Cycling for 20 or 30 miles at a time in this hilly county where I live gave me lots of time to think and also lots of opportunity to shift. At first this was a pretty klunky process (the shifting, but sometimes the thinking too), and I have to admit I often shifted just because I guessed it might be time to, or I was bored, or I wanted to see what would happen if I did. One of these times I managed to completely lock up my derailleur by shifting too much at the wrong time in the middle of an uphill in traffic and had to quickly apply my “unclip both feet” lesson. I’ve done the equivalent of this on horseback, and gotten a pretty nice view from above of my horse’s back before I hit the ground. Over time I have learned that if I pay attention to the terrain, and to how I feel, I can generally anticipate what kind of shift I will need to make and when I will need to make it. Or, with my horses, the kind of aid I need and when I need it – or perhaps more important, when I don’t need to do anything. This has gone hand in hand with learning more about…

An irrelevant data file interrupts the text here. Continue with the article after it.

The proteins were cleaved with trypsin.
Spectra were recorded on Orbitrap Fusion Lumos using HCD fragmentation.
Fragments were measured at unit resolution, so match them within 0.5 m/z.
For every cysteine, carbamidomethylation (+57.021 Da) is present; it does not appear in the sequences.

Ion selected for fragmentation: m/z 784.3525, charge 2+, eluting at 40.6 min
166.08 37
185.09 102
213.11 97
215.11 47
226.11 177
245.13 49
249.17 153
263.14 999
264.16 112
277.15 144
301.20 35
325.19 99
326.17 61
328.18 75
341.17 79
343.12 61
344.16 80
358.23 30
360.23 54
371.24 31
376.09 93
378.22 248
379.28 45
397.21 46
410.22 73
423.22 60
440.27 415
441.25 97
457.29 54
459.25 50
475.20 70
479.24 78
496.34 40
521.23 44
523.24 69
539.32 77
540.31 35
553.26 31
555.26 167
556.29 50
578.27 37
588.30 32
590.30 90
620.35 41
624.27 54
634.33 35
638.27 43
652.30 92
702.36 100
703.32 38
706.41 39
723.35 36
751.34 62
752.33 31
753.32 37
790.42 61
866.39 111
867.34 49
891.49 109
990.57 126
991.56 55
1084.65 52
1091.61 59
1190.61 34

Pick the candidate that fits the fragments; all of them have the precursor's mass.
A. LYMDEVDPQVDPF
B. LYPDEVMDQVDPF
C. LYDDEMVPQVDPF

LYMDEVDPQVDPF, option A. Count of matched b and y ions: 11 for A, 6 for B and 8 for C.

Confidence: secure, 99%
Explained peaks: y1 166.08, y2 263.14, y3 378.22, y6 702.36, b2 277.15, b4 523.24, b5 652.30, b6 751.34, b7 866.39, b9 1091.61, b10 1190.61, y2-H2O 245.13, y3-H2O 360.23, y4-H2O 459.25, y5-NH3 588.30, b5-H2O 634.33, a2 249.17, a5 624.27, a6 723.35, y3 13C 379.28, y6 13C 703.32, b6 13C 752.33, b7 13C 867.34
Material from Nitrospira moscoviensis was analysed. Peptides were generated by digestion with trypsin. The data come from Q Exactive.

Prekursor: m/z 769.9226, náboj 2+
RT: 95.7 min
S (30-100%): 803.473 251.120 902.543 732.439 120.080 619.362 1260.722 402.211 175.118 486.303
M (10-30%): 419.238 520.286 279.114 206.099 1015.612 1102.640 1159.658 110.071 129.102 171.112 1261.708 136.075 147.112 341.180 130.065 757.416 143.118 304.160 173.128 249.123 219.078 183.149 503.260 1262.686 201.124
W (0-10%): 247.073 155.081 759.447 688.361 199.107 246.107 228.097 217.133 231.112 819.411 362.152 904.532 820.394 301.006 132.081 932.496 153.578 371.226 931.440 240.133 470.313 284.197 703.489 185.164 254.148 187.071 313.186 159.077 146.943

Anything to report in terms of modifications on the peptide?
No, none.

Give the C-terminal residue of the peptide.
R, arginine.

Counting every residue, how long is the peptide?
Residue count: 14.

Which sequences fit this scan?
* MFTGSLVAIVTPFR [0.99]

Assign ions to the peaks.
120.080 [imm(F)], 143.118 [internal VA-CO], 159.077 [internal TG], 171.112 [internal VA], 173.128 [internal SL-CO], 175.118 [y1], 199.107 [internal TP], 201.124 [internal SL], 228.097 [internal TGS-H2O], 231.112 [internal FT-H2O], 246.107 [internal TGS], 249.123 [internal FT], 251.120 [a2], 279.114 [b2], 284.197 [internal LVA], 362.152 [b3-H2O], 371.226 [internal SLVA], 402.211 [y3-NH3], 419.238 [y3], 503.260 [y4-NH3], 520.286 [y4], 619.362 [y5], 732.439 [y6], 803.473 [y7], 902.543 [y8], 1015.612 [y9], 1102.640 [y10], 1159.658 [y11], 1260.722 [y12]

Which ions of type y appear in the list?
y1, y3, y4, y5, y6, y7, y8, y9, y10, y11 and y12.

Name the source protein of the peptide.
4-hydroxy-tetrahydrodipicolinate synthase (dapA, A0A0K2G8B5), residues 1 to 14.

In triathlon training I first heard about cadence while biking, but it turns out to apply to everything. Keeping a steady cadence on a bike greatly helps decrease perceived exertion and generally makes the bike ride easier and more fun (assuming you keep a cadence your muscles and lungs can actually do – more on this later). And in order to keep a steady cadence, you have to make the right size adjustment at the right time so that you don’t have big lurches downward in speed (which happens when you shift to a much harder gear than you meant to) and so you don’t wind up pedaling so fast that you feel like your legs might fly off (which happens when you shift to a much easier gear than you meant to). Now sometimes a big change is the correct thing to keep your cadence steady, but you have to know what’s coming (plan ahead…) to know when that’s true. Cadence also comes in when swimming (strokes per length in a pool eventually translates to a rhythm in open water) and when running (which is the one place where I seem to have a natural cadence that works). And of course in riding. The huge and inadvertent cadence changes while biking really clarified some things for me about the thing I always want to work on in my riding – smoothing out my transitions. Which of course turns out to have everything to do with planning ahead and with making the appropriate scale request for the change. Knowing what you want and thinking about how to achieve it of course leads me to: